Steps for viewing Jeff Koons on the Roof:
Step one: Make friends with a security guard
Step two: Ask for directions to the roof.
Step three: Repeat steps one and two until you arrive at the roof.
It took me five security guards to get to the roof and, in arriving at the Jeff Koons exhibit, I’m disappointed. There are only three pieces, or maybe two pieces and a vertical blob. This show makes me question the art world, but maybe that what it is suppose to do. The exhibition brochure (also difficult to find) suggests that others have similar concerns about Koons’ ‘art,’ as the brochure identifies Koons as “an American artist known internationally for his controversial and intriguing contributions to contemporary art.” The pieces located in the roof garden certainly fit this description!
Regardless of the art’s controversial value, Koons’ work is well suited for the roof garden, as the space was designated to show the works of individual artists. The space complements the sculptures by adding to the surprise one feels when stumbling upon them. If one wasn’t use to seeing Koons’ art in a white walled gallery, the roof garden only enhances the shock value. I remember my own first encounter of Koons – finding Puppy at 7 AM in Bilbao, hours before the Guggenheim would open. All I could do upon seeing the gigantic topiary of a dog was laugh and later buy a Puppy t-shirt. I still own and wear it of course.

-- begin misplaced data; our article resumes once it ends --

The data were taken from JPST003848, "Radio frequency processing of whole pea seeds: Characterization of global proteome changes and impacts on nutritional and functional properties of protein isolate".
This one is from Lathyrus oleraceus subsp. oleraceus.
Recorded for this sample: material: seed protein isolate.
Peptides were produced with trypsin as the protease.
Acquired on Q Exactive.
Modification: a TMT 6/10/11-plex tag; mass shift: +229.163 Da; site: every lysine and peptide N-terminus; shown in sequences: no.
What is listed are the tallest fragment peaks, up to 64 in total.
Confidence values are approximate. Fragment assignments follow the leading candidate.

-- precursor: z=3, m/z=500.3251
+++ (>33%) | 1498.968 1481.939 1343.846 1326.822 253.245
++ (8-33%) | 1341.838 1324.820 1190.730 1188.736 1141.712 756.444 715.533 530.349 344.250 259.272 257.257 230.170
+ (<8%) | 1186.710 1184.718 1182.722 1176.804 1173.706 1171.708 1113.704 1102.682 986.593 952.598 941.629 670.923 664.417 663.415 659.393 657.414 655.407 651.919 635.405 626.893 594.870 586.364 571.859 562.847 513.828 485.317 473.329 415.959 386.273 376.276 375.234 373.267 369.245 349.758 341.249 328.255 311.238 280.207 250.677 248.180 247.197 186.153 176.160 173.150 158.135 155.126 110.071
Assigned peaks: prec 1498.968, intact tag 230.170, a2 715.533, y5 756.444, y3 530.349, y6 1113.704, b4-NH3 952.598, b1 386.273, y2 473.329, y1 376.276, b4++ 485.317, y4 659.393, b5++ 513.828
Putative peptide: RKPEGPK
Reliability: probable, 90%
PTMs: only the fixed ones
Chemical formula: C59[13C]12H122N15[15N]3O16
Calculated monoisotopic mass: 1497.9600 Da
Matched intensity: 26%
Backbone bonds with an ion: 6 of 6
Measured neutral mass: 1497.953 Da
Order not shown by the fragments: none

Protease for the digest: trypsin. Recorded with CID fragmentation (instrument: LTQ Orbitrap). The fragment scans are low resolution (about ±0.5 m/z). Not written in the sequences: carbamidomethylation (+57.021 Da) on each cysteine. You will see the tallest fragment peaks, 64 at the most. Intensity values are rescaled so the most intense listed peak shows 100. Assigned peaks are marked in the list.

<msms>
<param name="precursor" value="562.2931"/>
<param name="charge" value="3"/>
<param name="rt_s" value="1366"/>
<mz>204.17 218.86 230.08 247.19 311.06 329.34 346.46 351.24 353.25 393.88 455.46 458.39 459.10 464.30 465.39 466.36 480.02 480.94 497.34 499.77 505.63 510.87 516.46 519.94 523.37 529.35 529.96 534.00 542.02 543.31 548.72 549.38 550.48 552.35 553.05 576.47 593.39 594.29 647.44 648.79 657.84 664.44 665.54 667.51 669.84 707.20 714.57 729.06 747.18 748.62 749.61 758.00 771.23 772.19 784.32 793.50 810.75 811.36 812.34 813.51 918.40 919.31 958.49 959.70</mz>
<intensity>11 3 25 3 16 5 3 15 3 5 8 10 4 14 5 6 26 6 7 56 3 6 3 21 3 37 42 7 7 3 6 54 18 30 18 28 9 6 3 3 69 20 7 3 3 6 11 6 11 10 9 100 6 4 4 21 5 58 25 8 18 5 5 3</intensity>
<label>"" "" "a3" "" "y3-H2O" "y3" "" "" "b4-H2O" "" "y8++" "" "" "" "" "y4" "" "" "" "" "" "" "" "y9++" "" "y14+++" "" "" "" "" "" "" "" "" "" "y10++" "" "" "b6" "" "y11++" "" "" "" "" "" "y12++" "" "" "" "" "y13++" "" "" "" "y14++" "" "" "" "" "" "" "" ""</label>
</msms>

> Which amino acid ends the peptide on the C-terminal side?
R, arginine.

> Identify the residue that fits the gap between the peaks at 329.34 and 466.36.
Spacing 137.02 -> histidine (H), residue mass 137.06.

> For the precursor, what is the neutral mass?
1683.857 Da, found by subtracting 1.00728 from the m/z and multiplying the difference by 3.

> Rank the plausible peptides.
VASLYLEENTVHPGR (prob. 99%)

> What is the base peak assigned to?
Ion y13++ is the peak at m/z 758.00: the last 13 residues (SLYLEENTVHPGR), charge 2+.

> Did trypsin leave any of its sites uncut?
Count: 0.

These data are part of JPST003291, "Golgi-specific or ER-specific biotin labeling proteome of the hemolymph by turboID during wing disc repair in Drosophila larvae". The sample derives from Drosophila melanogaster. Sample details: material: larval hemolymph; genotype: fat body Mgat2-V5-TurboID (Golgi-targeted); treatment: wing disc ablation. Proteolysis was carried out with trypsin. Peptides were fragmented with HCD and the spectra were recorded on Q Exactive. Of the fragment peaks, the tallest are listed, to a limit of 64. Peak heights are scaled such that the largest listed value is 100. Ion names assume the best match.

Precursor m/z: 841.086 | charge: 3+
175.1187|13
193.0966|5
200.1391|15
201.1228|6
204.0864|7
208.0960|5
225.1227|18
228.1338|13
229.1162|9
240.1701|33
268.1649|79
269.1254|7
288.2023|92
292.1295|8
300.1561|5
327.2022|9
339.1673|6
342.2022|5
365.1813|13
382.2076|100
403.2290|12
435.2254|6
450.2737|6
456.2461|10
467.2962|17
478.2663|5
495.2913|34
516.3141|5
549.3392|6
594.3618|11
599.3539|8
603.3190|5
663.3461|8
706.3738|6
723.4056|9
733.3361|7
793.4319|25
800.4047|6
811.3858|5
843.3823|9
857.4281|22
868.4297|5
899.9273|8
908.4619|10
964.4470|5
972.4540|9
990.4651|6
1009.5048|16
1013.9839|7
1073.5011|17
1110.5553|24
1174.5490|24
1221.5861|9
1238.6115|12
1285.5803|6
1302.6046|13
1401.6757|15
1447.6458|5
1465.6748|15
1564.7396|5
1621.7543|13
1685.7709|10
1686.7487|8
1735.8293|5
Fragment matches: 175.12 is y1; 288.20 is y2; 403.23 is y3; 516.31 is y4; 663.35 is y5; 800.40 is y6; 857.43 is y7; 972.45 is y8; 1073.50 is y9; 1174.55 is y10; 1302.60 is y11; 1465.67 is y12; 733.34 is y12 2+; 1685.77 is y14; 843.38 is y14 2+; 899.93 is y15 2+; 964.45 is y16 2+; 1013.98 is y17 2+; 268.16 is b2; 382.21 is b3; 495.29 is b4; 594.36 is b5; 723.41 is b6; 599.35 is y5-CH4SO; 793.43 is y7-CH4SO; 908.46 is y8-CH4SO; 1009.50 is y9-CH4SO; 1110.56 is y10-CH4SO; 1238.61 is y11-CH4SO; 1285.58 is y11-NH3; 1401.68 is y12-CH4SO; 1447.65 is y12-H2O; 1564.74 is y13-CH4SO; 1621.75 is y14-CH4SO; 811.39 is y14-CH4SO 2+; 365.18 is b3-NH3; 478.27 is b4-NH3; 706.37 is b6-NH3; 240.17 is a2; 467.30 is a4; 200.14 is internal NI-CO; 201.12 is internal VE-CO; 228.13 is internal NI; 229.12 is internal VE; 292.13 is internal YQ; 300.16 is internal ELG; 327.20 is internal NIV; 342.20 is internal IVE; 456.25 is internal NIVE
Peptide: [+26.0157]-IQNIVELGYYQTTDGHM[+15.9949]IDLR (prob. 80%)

Koons’ work at the Metropolitan Museum of Art: Balloon Dog, Coloring Book, and Sacred Heart (Red/Gold), are not such a far cry from Puppy. The exaggerated size, the choice of object and the displacement of this object from everyday life are the terms which unite Koons work – turning people both on to and off of his art. Looking at the three, Balloon Dog becomes my favorite; it is also the image that was used in major press material. Sacred Heart (Red/Gold) is featured on the exterior cover of the program and Coloring Book can be found in the interior, pictured in black and white with the accompanying text: “cheerful pastel colors.”
The pieces are well placed on the roof, allowing for space to walk around each sculpture. The wooden porch area is left unutilized, probably because of the weight limitations with Koons’ work. And while, at first, Coloring Book seems out of place, it quickly becomes just as unusual as its two companions. From reading the brochure, I become aware of and can actually see the outline of Winnie the Pooh’s Piglet character in the artwork. Ironically, the piece seems to be a favorite for the children visiting the space.
Though it’s a slow day, people have crowded around the sculpture and the roof garden becomes a perfect place to sit and discuss the artwork. And that is what this exhibit does – Koons’ pieces beg to be questioned. They crave public discussion, not in a self-serving manner, but as a gift to society to stir up the long unanswerable question of “what is art?”.